The Reagan administration's top civil rights enforcer took his anti-busing policy message to Capitol Hill for the first time yesterday, but declined to endorse a Senate bill to strip lower federal courts of jurisdiction in such cases.

Assistant Attorney General William Bradford Reynolds told the Senate Judiciary subcommittee on separation of powers that the Justice Department has not determined the constitutionality of the bill sponsored by Sen. John P. East (R-N.C.). Generally, he said, bills limiting busing "reflect the thinking of the administration."

Reynolds cautioned that the bill was so broadly drafted that it also banned use of school closings and teacher transfers, other desegregation remedies the department has proposed advocating as a substitute for busing.

Sen. Howell T. Heflin (D-Ala.) said East's bill was "10 years late" and "anti-South" because it would prevent southern school districts from seeking to modify existing busing orders for other remedies.

In articulating new policy on school cases, Reynolds said he would ignore the Supreme Court's 1973 decision in a Denver school case that said racial imbalance in one part of a school system would be considered state-imposed if there was a such a finding elsewhere in the system.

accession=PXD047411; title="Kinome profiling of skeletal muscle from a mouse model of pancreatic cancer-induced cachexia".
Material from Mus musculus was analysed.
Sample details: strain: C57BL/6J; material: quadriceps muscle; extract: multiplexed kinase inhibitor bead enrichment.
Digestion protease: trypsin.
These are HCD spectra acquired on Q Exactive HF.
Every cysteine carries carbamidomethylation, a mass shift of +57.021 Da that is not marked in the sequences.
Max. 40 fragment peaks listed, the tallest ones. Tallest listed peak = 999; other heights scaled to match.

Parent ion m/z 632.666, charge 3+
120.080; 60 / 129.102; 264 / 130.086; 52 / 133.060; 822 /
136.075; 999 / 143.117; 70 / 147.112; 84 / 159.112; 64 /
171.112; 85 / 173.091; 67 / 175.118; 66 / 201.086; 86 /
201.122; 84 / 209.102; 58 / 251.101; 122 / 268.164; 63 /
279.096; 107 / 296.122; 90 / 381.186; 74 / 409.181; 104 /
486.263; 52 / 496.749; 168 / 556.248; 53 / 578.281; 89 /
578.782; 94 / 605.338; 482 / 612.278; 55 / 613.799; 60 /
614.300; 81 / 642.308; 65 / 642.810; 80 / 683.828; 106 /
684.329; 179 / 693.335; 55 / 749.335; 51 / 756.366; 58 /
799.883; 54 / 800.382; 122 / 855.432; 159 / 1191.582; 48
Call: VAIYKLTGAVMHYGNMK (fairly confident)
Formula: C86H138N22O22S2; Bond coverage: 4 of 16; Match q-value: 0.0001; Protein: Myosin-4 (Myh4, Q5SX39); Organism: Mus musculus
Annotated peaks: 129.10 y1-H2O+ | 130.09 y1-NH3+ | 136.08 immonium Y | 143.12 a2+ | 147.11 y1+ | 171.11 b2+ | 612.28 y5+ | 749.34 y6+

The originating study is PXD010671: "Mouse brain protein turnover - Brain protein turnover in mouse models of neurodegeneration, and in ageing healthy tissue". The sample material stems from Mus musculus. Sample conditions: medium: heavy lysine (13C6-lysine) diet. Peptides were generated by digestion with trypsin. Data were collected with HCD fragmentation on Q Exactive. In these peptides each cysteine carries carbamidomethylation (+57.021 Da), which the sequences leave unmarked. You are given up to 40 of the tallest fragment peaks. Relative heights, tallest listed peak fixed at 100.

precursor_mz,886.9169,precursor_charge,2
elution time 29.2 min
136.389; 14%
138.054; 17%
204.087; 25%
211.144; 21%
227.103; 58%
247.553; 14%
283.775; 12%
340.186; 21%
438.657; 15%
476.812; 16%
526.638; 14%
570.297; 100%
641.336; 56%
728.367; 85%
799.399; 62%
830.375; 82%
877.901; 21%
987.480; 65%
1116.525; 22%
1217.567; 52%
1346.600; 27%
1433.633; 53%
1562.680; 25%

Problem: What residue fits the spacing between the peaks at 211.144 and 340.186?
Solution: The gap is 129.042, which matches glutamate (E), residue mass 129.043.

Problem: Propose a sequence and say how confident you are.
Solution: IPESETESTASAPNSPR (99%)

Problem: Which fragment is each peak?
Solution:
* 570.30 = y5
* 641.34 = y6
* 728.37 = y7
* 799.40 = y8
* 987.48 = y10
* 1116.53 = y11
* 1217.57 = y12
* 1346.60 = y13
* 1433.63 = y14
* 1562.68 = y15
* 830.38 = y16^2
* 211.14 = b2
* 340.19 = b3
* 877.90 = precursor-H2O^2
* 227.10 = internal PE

Instead, he said, the department will seek to limit the remedy only to those schools where racial imbalance is caused by state action.

Another witness, Thomas I. Atkins, general counsel of the NAACP, said after the hearing that Reynolds' policy is "disastrous." "If they persist, it is likely we will sue the Justice Department for failing to enforce the civil rights law," he said.

One of the most recent incidents that concerns civil rights advocates is disclosure of a memo sent by White House political affairs aide Lyn Nofziger to Reynolds, his Justice superiors and White House counselor Edwin Meese III in August just before the department reversed its position in a busing case in Seattle.

In the memo, Nofziger urged a "careful look" at the Washington state attorney general's position that the state law banning busing was constitutional. "Not surprisingly, he, like 99.9 percent of the people who have supported Ronald Reagan in the past, is at odds with mandatory school busing--as I think we all are," Nofziger wrote.

"Surely, if we are going to change the direction of this country, mandatory school busing is a good place to make changes--as I thought we would do because I thought that was what the president wanted," he wrote.

Reynolds said after the hearing that he does not consider the memo a form of White House pressure.

Both East and Sen. Jesse Helms (R-N.C.) cited public opposition to busing. Helms also read an exhaustive list of gallons of gas consumed and miles traveled by North Carolina schoolchildren being bused, but did not say how many were being bused for desegregation purposes.

East scolded U.S. District Court Judge James B. McMillan, who ordered busing in Charlotte, N.C., in 1970, saying at one point that "you can't expect people to obey orders simply because they are handed down by federal judges."

McMillan told Sen. Max Baucus (D-Mont.) that judges sometimes are forced to order busing because "we can't go by public opinion. That's the problem with Sen. East."